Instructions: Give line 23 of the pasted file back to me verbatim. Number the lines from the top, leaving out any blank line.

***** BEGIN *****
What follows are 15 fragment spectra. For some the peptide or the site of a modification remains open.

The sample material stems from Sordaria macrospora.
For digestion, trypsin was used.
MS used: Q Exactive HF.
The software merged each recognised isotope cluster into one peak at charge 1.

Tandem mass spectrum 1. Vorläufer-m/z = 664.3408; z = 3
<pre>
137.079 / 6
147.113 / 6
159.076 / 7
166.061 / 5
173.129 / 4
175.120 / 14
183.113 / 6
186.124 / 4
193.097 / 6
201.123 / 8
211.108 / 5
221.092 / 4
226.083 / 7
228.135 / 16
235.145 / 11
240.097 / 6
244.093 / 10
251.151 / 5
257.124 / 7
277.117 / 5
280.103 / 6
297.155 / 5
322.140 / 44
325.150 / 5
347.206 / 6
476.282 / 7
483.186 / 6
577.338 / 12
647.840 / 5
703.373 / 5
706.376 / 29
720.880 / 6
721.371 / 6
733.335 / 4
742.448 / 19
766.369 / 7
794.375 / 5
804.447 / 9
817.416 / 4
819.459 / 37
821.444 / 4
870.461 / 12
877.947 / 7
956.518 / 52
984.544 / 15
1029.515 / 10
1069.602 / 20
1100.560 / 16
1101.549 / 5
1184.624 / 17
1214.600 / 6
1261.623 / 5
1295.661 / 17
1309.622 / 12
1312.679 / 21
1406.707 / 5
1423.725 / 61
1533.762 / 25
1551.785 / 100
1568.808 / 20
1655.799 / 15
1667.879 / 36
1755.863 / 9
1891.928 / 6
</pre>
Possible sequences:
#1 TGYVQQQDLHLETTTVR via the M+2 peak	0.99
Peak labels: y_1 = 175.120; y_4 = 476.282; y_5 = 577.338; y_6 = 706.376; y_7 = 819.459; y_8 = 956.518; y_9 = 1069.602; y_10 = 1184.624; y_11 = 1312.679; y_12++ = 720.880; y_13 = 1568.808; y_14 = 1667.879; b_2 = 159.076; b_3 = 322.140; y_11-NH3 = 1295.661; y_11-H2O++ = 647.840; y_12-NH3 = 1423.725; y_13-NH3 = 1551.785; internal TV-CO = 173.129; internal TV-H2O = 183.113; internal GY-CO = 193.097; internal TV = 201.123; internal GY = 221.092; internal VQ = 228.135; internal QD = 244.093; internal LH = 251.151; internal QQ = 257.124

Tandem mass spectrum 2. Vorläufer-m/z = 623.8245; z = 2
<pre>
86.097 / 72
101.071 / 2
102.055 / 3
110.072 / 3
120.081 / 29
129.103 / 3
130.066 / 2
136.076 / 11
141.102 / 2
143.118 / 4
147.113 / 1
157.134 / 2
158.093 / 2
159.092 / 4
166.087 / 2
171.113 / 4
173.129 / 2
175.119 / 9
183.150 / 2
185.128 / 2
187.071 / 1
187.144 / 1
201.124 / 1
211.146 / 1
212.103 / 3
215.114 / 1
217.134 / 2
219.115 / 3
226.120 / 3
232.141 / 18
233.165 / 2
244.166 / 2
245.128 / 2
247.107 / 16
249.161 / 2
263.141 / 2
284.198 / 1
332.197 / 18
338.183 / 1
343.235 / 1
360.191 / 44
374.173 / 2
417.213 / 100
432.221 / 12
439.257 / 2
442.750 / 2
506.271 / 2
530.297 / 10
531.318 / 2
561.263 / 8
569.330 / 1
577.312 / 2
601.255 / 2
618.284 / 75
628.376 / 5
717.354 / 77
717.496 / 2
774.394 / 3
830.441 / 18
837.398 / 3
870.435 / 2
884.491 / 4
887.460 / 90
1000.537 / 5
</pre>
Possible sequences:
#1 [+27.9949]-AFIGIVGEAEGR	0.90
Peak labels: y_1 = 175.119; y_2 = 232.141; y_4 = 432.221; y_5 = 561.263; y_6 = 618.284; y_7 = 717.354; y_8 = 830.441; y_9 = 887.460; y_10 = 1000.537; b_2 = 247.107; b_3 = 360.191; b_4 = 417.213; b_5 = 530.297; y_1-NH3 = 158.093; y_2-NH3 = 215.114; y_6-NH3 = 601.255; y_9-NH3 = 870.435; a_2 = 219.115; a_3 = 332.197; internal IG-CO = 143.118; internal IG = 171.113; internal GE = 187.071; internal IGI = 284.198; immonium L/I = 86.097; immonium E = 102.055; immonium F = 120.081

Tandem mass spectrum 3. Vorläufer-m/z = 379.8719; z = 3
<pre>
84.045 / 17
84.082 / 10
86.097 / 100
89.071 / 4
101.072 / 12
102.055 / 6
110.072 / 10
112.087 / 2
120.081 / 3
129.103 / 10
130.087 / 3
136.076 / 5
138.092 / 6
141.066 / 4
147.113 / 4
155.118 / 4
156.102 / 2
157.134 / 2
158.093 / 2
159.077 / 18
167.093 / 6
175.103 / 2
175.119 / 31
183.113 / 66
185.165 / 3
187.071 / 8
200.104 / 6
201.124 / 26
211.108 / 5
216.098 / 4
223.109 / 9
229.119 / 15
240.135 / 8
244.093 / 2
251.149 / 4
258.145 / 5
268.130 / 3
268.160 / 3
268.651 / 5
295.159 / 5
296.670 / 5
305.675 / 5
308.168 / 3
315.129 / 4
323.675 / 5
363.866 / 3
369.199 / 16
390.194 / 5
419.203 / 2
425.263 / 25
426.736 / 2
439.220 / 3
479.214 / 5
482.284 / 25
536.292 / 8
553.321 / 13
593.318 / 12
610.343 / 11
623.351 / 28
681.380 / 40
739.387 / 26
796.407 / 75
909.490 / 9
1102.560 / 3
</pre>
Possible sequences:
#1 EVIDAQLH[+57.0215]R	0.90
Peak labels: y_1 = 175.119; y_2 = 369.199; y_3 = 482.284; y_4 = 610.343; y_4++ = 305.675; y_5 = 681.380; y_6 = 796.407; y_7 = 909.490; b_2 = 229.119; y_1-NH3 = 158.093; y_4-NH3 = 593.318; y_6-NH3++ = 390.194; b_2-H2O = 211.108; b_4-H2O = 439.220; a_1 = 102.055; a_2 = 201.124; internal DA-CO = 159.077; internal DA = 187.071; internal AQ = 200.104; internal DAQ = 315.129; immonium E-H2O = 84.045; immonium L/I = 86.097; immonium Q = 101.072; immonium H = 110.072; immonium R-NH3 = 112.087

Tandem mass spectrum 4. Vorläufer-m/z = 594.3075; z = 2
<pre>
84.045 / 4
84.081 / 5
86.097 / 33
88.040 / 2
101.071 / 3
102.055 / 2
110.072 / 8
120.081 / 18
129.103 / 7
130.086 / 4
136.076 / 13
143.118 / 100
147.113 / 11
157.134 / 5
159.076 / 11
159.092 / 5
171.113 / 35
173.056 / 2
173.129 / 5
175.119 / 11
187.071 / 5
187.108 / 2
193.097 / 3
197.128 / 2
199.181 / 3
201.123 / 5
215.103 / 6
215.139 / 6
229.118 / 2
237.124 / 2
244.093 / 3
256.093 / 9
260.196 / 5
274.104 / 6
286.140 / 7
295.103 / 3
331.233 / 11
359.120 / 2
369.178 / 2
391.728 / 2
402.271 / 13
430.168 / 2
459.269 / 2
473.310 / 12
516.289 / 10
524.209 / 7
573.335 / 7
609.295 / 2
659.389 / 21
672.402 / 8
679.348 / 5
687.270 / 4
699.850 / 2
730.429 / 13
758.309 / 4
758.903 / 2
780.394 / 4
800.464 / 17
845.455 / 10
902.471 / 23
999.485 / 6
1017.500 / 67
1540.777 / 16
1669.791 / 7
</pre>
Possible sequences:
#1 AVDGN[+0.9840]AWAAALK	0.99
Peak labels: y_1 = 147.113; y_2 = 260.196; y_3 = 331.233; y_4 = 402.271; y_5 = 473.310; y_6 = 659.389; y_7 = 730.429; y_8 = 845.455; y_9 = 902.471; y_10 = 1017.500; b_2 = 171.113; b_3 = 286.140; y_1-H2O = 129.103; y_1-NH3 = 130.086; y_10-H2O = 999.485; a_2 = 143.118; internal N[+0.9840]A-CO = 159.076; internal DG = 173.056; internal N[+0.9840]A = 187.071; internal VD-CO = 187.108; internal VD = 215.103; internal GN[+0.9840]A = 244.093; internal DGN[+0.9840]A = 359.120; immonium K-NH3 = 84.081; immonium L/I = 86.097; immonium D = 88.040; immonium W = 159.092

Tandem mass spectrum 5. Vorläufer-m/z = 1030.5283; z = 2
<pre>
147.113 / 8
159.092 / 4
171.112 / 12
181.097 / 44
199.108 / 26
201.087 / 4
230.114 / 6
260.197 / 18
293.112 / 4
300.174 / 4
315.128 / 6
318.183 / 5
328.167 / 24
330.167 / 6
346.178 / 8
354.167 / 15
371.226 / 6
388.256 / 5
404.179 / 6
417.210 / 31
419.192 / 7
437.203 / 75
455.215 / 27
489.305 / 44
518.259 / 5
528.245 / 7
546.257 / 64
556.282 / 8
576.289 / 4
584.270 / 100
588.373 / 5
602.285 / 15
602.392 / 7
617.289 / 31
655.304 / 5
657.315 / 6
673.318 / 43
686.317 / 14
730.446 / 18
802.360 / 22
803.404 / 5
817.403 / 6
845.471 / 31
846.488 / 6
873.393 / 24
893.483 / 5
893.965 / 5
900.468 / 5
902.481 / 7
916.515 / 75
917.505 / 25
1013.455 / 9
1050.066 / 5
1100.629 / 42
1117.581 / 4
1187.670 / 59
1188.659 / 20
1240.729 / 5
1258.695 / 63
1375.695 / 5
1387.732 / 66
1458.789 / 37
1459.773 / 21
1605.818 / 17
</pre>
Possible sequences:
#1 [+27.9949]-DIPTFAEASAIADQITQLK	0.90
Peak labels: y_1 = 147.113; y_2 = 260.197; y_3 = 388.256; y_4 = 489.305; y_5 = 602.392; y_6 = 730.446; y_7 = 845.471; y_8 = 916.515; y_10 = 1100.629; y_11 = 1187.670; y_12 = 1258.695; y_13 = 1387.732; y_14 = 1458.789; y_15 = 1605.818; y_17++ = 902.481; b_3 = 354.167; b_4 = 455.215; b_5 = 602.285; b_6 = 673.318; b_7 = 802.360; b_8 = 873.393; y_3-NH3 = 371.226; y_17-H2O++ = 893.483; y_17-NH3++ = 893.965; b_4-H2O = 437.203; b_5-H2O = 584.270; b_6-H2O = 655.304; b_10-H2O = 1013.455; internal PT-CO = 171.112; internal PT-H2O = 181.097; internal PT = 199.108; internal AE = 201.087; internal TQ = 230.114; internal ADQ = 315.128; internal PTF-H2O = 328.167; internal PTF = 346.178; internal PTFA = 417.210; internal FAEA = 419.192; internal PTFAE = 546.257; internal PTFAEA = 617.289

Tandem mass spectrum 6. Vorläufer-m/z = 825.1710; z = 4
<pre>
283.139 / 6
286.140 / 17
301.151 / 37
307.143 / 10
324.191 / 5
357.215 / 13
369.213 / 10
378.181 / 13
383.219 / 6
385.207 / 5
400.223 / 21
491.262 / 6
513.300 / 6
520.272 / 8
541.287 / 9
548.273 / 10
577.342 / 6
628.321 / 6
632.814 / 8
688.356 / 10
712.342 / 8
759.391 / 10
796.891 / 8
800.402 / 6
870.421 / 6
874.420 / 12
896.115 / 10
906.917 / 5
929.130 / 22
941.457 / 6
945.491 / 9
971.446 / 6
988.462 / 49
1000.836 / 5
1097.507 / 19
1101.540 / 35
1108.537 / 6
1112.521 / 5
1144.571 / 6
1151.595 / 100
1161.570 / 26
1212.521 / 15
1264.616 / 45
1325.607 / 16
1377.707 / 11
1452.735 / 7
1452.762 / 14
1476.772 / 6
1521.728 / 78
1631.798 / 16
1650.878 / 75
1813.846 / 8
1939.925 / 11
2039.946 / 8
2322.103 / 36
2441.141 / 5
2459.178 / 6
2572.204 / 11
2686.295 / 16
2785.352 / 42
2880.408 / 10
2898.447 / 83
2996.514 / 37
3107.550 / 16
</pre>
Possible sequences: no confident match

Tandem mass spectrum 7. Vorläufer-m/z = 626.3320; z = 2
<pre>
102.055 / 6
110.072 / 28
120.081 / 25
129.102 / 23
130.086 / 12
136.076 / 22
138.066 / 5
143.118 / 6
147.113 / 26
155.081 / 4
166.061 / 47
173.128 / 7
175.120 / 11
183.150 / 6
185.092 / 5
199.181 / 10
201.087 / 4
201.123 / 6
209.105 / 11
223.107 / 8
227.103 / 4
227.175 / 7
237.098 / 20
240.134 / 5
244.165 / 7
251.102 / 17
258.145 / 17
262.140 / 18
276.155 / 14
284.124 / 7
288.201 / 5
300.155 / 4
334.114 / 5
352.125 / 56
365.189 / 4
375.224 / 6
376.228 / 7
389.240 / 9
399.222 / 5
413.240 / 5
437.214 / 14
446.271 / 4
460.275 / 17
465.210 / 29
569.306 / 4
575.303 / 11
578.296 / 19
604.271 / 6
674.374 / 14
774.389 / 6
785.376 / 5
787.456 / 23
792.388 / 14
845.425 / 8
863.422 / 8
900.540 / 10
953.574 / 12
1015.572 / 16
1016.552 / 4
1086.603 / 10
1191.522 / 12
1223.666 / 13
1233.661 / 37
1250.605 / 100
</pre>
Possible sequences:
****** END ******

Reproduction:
240.097 / 6